Neo-Liberalism’s Theology of Narrative
Barth’s star waned somewhat during the nineteen-sixties, but today he is important to the work of the “New Yale School.” Not that the theologians at Yale are carbon copies of the Swiss theologian. Not at all. But Barth is about the only modern theologian who they cite with approval. This ‘school’ became known as Post-Liberal, mainly because of the effect of George Lindbeck’s book, The Nature of Doctrine. Lindbeck, together with three other colleagues at Yale Divinity School, namely, Hans Frei, David Kelsey, and Paul Holmer, have forged a consensus approach that abandons the old liberalism, with its predisposition to analyze everything in terms borrowed from beyond Scripture, and, like Barth, have come back to the Bible as the only source from which theology ought to be done. They speak of the necessity of an ‘intratextual hermeneutics,’ which examines the stories of the Bible in order to rediscover the “the imagination and life of the Christian community.” The essential thing is to enter the thought-world of these narratives, to let them speak to the contemporary situation in their own voice. If an outside, or extratextual methodology is employed, it becomes impossible to understand the voice of Scripture, since its voice is, in essence, muted by an alien voice.
Hence, there is a call for exegesis of the Biblical text so that its narratives (especially) can yield up their meaning for today. The book that really set the Yale theology on its way was Frei’s The Eclipse of Biblical Narrative in which Frei claimed that the true story of the Bible was being pulled out of recognition by the concerns of the contemporary interpreter. As Wallace explains, “The task of theology, then, is primarily descriptive: to uncover the grammar that has always guided the church’s experience and specify its applicability to particular theological problems and concerns.”
Theology in post-Liberal perspective becomes all about describing things in the spirit of the stories of the Bible. That is, “Intratextual theology seeks to transform and define all reality according to the biblical world.” The model advocated is described by Lindbeck as a “cultural-linguistic” approach. One must discern the spirit of the stories so that ones language becomes ‘Biblical’ and ones outlook is shaped by the language of the Biblical text.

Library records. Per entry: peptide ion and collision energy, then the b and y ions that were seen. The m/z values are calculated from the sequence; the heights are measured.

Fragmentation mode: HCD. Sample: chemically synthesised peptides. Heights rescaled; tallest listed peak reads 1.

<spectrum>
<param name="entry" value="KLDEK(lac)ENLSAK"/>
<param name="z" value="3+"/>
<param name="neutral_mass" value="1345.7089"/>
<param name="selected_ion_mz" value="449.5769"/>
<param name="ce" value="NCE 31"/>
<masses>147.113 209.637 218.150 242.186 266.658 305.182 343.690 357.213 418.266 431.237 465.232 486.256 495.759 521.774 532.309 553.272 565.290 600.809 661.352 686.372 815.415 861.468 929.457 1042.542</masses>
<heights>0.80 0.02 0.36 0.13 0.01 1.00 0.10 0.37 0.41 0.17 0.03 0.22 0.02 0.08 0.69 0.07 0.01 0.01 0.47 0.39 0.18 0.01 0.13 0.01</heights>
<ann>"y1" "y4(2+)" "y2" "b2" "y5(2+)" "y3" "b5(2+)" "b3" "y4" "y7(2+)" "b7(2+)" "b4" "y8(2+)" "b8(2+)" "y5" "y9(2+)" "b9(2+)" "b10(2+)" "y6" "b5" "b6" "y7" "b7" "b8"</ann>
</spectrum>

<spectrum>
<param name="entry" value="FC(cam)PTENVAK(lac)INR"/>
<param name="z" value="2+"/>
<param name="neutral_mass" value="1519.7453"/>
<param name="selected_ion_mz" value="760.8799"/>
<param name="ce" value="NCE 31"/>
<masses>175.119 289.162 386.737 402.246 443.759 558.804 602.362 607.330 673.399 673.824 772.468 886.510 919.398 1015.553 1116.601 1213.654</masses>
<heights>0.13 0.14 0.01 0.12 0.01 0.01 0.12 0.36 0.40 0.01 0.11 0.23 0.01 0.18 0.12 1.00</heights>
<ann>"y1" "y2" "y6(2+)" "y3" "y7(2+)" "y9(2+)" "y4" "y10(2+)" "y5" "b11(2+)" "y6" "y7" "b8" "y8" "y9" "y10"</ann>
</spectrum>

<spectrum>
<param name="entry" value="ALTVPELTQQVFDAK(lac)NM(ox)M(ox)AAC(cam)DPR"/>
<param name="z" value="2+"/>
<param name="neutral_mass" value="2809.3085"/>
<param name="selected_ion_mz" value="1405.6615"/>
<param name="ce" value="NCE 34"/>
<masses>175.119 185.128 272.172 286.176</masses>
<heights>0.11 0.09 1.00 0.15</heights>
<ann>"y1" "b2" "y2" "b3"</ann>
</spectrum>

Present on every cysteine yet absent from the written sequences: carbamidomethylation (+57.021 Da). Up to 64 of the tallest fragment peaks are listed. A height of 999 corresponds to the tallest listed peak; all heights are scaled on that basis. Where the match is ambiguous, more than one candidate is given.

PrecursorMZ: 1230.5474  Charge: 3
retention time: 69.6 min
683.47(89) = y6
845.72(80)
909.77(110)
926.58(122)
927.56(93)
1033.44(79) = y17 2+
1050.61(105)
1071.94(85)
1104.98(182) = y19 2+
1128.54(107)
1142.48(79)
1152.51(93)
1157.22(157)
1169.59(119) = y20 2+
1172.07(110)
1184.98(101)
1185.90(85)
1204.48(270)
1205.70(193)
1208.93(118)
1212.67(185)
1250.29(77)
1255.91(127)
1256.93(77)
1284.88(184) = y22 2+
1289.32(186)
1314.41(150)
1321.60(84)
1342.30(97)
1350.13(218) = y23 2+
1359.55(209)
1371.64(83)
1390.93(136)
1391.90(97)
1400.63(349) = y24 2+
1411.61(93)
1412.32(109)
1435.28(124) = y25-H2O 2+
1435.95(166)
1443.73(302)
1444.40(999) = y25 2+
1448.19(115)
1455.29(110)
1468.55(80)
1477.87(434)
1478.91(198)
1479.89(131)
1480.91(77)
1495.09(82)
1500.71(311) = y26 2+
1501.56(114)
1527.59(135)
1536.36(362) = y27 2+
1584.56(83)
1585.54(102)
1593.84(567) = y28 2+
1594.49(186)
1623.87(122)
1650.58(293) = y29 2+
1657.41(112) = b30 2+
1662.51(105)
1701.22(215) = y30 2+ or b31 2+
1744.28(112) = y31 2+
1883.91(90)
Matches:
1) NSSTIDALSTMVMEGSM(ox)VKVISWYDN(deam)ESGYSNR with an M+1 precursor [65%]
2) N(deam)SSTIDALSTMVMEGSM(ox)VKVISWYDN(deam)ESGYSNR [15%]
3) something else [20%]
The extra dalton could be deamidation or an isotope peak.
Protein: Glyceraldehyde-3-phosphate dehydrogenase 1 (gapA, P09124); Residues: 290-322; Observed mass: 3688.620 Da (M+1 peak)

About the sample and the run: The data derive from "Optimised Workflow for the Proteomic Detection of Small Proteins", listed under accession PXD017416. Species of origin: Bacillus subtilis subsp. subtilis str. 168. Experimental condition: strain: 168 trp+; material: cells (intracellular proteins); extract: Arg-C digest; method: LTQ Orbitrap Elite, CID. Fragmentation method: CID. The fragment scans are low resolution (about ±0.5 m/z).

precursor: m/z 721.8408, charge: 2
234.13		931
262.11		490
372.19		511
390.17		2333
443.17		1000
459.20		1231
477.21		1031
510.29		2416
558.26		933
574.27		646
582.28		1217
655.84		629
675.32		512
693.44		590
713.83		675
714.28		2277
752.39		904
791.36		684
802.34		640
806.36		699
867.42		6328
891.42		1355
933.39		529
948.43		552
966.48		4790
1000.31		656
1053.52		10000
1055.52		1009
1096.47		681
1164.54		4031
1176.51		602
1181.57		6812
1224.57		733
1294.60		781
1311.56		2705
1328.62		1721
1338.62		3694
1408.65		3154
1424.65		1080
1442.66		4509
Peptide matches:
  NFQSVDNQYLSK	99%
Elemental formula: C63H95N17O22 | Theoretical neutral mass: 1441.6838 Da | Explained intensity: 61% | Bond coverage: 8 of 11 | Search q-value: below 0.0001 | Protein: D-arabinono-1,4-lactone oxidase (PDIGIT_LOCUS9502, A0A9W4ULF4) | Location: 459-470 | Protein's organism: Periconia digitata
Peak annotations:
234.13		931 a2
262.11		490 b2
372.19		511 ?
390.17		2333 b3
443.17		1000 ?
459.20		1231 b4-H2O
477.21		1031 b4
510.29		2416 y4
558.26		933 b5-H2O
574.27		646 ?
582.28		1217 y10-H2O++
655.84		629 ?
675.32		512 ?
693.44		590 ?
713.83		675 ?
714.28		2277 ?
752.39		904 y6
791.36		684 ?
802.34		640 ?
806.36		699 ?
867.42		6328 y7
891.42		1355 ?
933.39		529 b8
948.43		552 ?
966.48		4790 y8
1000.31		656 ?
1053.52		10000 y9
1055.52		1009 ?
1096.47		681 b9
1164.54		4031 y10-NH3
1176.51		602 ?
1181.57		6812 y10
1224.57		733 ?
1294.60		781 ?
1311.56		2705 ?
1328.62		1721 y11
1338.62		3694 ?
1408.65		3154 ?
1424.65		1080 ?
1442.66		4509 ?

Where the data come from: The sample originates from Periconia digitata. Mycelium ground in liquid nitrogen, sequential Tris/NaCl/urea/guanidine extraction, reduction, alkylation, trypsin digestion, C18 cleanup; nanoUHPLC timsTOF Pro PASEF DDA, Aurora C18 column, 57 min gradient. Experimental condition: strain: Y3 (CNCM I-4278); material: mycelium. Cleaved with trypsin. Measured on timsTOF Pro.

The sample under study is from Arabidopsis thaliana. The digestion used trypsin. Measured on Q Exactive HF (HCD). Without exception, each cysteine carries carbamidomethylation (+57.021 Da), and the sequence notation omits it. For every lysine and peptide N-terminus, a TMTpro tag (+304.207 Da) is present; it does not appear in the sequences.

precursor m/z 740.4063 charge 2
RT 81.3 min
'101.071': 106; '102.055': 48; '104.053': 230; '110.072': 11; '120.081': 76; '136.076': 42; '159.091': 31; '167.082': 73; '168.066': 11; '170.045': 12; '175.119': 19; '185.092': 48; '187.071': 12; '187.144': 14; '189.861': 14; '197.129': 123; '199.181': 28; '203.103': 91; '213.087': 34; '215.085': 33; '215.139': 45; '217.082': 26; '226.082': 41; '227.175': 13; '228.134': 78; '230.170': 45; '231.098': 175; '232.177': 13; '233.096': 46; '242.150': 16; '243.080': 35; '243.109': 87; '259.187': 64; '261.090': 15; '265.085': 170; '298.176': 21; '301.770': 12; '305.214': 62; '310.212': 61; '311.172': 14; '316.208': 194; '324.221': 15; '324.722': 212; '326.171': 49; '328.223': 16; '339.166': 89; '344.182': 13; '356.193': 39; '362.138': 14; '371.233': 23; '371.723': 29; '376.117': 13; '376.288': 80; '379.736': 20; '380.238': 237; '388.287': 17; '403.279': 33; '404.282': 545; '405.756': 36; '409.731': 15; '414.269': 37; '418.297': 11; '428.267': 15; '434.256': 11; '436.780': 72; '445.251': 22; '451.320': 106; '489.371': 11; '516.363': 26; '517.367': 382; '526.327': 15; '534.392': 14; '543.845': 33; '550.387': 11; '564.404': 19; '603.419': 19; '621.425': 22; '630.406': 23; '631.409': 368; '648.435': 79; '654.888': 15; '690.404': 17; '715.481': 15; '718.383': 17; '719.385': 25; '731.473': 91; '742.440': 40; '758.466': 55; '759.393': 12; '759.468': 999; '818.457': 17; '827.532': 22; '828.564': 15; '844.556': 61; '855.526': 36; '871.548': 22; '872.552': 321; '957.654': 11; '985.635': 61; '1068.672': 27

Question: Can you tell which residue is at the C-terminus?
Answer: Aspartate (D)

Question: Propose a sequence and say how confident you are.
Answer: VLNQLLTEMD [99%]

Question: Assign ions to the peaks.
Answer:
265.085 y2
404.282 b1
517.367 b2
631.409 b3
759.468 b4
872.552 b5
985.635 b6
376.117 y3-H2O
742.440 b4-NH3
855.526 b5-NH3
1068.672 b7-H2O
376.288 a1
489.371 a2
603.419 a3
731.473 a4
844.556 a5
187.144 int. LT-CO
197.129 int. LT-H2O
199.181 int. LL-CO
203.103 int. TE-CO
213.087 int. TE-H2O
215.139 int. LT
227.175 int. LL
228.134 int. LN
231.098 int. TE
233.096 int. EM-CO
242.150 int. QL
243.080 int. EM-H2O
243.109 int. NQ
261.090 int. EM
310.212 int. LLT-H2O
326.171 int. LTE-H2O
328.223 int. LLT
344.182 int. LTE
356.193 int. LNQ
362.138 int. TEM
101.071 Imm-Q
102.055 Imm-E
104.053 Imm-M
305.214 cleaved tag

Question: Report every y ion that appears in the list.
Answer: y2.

This introduces a vital component in this theology. There is a heavy reliance upon the work of the later Wittgenstein and his philosophy of “language games.” According to Wittgenstein each community, by which he means a denomination, club, ethnic population, academic specialty, etc., has a particular vocabulary through which its members communicate. Within that limited sphere the language makes sense. But someone from without cannot fully comprehend the way in which the ‘language-community’ is using its words. This means that there is a dislocation of meaning when one language-community tries to talk to another language-community. There is some basic understanding because both groups are within the larger ‘family’ that uses the same words, but misunderstanding and even incomprehension is likely as the two groups examine one another’s reasoning. Thus, the validity of a community’s ‘truth’ depends on whether it is using its own linguistic terms properly.
A good Lindbeckian, postliberal theologian will therefore operate less like a philosophically oriented apologist and more like a sensitive anthropologist, who tries to describe the language and practice of a tribe in terms of how they function in the life of that community and how they shape the way the community sees the world, rather than trying to defend these people’s way of talking by the standards of some universal human rationality or experience.
What all this means to the Yale professors is that the ‘language-game’ of theology is the language of the Bible. A different language than that of the prophets and apostles is a foreign, and, therefore, inappropriate language to use. This is why the old Liberalism was wrong, in that it used another language to do theology with than that of the Bible.